U.S. 738, 740 (1976), construe the pleading in the light most
favorable to the party opposing the motion, and resolve all
doubts in the pleader’s favor. Jenkins v.
McKeithen, 395 U.S. 411, 421, reh’g
denied, 396 U.S. 869 (1969). The court will
“‘presume that general allegations embrace those
specific facts that are necessary to support the
claim.’” National Organization for Women,
Inc. v. Scheidler, 510 U.S. 249, 256 (1994), quoting
Lujan v. Defenders of Wildlife, 504 U.S. 555, 561
(1992). Moreover, pro se pleadings are held to a less
stringent standard than those drafted by lawyers. Haines
v. Kerner, 404 U.S. 519, 520 (1972).
ruling on a motion to dismiss, the court may consider facts
established by exhibits attached to the complaint.
Durning v. First Boston Corp., 815 F.2d 1265, 1267
(9th Cir. 1987). The court may also consider “documents
whose contents are alleged in a complaint and whose
authenticity no party questions, but which are not physically
attached to the pleading[.]” Branch v.
Tunnell, 14 F.3d 449, 454 (9th Cir. 1994), overruled
on other grounds by Gailbraith v. County of Santa Clara,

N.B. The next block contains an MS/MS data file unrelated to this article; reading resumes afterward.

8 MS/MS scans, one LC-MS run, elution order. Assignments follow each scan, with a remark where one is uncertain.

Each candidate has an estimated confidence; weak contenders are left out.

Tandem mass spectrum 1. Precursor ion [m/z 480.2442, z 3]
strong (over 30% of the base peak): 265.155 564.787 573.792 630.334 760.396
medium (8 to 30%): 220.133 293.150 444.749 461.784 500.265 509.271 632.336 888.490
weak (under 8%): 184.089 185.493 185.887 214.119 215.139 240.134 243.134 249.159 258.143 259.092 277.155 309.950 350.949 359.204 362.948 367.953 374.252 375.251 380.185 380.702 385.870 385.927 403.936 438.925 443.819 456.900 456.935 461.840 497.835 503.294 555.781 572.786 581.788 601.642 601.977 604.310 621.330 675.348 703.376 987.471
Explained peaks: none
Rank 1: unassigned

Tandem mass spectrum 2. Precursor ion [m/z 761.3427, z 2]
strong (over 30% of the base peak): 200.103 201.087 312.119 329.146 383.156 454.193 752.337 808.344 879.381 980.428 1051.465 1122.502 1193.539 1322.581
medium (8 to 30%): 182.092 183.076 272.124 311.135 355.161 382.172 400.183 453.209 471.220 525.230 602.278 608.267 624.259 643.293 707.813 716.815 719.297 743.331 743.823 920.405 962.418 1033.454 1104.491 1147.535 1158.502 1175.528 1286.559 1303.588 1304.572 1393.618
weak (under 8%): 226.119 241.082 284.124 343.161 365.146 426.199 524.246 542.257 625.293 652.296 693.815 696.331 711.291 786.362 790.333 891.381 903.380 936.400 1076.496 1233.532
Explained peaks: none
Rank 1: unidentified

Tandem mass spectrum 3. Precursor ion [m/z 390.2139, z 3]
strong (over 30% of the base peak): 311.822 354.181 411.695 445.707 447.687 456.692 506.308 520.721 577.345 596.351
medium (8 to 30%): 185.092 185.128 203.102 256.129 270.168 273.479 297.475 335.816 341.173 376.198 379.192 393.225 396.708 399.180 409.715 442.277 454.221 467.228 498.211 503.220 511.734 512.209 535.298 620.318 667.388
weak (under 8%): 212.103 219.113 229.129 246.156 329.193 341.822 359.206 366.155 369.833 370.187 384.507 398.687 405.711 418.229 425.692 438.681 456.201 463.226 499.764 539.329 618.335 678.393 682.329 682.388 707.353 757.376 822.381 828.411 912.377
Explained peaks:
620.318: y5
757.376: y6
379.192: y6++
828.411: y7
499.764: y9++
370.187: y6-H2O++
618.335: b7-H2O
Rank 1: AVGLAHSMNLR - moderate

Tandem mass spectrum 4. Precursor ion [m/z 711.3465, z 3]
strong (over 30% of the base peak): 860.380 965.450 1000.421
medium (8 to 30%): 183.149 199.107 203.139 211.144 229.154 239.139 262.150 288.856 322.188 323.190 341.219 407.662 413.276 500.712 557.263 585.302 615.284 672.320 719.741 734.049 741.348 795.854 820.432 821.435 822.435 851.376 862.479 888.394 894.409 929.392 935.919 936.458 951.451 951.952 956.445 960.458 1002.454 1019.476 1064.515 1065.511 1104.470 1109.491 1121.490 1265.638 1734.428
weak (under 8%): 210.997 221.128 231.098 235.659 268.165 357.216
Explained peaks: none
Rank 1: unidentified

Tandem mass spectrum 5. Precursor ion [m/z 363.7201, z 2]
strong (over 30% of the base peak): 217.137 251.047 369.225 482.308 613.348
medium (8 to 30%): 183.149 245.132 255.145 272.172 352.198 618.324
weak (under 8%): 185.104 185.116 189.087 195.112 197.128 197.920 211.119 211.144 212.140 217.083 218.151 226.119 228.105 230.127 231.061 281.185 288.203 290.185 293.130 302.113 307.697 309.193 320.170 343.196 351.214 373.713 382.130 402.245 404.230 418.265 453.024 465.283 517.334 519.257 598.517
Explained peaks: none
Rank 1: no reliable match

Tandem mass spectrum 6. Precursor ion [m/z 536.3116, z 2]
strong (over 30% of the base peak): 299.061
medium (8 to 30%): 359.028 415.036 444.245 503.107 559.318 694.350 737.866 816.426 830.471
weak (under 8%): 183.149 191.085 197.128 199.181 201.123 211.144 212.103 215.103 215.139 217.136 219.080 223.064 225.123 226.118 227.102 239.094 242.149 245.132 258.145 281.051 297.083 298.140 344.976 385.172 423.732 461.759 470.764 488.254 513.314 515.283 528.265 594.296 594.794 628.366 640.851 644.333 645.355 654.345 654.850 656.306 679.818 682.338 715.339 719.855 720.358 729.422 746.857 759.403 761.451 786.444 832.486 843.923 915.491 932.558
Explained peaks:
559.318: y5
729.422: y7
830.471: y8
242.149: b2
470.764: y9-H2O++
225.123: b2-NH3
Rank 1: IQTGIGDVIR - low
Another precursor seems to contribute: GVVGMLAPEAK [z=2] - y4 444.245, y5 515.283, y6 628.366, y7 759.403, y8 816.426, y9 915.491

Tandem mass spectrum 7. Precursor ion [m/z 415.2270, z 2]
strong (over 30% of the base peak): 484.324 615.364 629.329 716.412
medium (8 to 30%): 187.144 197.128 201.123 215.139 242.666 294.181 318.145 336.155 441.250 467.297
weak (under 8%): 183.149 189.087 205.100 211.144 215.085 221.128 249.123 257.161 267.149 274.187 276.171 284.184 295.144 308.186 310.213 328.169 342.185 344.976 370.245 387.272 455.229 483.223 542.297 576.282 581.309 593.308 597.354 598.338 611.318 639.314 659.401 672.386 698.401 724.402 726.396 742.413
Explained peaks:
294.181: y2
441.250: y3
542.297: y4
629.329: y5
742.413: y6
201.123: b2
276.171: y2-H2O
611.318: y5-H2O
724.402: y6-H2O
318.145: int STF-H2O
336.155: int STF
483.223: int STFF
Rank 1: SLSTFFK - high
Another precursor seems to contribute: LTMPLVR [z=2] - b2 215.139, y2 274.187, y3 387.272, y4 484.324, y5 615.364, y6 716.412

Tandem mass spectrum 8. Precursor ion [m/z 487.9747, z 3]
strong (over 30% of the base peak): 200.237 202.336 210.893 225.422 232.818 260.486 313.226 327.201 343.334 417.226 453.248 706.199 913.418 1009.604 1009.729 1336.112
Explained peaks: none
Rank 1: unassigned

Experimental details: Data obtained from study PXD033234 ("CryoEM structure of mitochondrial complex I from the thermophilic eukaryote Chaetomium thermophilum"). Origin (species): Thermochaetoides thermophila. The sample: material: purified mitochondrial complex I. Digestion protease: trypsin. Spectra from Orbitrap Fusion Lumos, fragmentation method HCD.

307 F.3d 1119, 1127 (9th Cir. 2002); see also Steckman v.
Hart Brewing Co., Inc., 143 F.3d 1293, 1295-96 (9th Cir.
1998) (on Rule 12(b)(6) motion, court is “not required
to accept as true conclusory allegations which are
contradicted by documents referred to in the
complaint.”) The court may also consider facts which
may be judicially noticed, Mullis v. United States
Bankruptcy Ct., 828 F.2d 1385, 1388 (9th Cir. 1987); and
matters of public record, including pleadings, orders, and
other papers filed with the court, Mack v. South Bay Beer
Distributors, 798 F.2d 1279, 1282 (9th Cir. 1986). The
court need not accept legal conclusions “cast in the
form of factual allegations.” Western Mining
Council v. Watt, 643 F.2d 618, 624 (9th Cir. 1981).
SAC, plaintiff alleges that defendants Stankiewicz and
Ferreira were food service workers at California Medical
Facility (“CMF”) who denied plaintiff nighttime
snacks despite plaintiff’s medical chrono to receive
them as part of a therapeutic diet for diabetes. (SAC at 2-3,